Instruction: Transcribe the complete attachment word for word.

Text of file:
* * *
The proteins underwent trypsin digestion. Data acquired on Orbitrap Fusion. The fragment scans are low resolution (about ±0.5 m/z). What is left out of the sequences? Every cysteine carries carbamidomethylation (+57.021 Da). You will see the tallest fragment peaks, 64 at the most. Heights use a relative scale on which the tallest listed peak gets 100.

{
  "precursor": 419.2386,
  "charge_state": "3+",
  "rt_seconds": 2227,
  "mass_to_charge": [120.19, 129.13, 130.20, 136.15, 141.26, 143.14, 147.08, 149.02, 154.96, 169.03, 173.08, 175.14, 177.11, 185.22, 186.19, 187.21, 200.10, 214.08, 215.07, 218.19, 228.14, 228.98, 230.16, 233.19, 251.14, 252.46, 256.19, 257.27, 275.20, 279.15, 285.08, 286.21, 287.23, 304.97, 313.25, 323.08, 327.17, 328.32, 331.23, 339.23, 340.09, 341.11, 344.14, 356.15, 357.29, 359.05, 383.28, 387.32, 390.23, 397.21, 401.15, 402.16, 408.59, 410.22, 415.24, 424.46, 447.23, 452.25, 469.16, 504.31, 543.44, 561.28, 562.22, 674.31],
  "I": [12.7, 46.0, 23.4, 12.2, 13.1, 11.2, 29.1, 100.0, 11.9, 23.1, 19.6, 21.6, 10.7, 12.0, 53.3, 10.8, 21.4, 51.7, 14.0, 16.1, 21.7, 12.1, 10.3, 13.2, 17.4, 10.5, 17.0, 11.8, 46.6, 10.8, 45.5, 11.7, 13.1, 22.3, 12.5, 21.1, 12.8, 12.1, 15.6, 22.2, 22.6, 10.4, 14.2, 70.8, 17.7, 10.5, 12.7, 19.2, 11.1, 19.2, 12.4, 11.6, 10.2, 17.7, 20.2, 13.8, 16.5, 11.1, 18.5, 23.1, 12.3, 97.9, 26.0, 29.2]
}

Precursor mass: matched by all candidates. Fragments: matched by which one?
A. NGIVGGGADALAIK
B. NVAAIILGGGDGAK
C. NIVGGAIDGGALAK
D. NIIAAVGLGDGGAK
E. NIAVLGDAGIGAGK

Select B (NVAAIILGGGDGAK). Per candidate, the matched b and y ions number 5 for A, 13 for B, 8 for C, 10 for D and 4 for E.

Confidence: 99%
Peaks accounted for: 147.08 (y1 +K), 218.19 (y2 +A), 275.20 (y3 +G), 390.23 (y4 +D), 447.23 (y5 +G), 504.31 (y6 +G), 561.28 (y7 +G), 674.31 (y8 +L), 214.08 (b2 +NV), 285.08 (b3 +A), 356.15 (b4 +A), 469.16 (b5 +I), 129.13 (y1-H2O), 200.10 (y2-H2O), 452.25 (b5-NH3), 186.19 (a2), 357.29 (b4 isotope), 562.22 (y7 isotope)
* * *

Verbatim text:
The proteins underwent trypsin digestion. Data acquired on Orbitrap Fusion. The fragment scans are low resolution (about ±0.5 m/z). What is left out of the sequences? Every cysteine carries carbamidomethylation (+57.021 Da). You will see the tallest fragment peaks, 64 at the most. Heights use a relative scale on which the tallest listed peak gets 100.

{
  "precursor": 419.2386,
  "charge_state": "3+",
  "rt_seconds": 2227,
  "mass_to_charge": [120.19, 129.13, 130.20, 136.15, 141.26, 143.14, 147.08, 149.02, 154.96, 169.03, 173.08, 175.14, 177.11, 185.22, 186.19, 187.21, 200.10, 214.08, 215.07, 218.19, 228.14, 228.98, 230.16, 233.19, 251.14, 252.46, 256.19, 257.27, 275.20, 279.15, 285.08, 286.21, 287.23, 304.97, 313.25, 323.08, 327.17, 328.32, 331.23, 339.23, 340.09, 341.11, 344.14, 356.15, 357.29, 359.05, 383.28, 387.32, 390.23, 397.21, 401.15, 402.16, 408.59, 410.22, 415.24, 424.46, 447.23, 452.25, 469.16, 504.31, 543.44, 561.28, 562.22, 674.31],
  "I": [12.7, 46.0, 23.4, 12.2, 13.1, 11.2, 29.1, 100.0, 11.9, 23.1, 19.6, 21.6, 10.7, 12.0, 53.3, 10.8, 21.4, 51.7, 14.0, 16.1, 21.7, 12.1, 10.3, 13.2, 17.4, 10.5, 17.0, 11.8, 46.6, 10.8, 45.5, 11.7, 13.1, 22.3, 12.5, 21.1, 12.8, 12.1, 15.6, 22.2, 22.6, 10.4, 14.2, 70.8, 17.7, 10.5, 12.7, 19.2, 11.1, 19.2, 12.4, 11.6, 10.2, 17.7, 20.2, 13.8, 16.5, 11.1, 18.5, 23.1, 12.3, 97.9, 26.0, 29.2]
}

Precursor mass: matched by all candidates. Fragments: matched by which one?
A. NGIVGGGADALAIK
B. NVAAIILGGGDGAK
C. NIVGGAIDGGALAK
D. NIIAAVGLGDGGAK
E. NIAVLGDAGIGAGK

Select B (NVAAIILGGGDGAK). Per candidate, the matched b and y ions number 5 for A, 13 for B, 8 for C, 10 for D and 4 for E.

Confidence: 99%
Peaks accounted for: 147.08 (y1 +K), 218.19 (y2 +A), 275.20 (y3 +G), 390.23 (y4 +D), 447.23 (y5 +G), 504.31 (y6 +G), 561.28 (y7 +G), 674.31 (y8 +L), 214.08 (b2 +NV), 285.08 (b3 +A), 356.15 (b4 +A), 469.16 (b5 +I), 129.13 (y1-H2O), 200.10 (y2-H2O), 452.25 (b5-NH3), 186.19 (a2), 357.29 (b4 isotope), 562.22 (y7 isotope)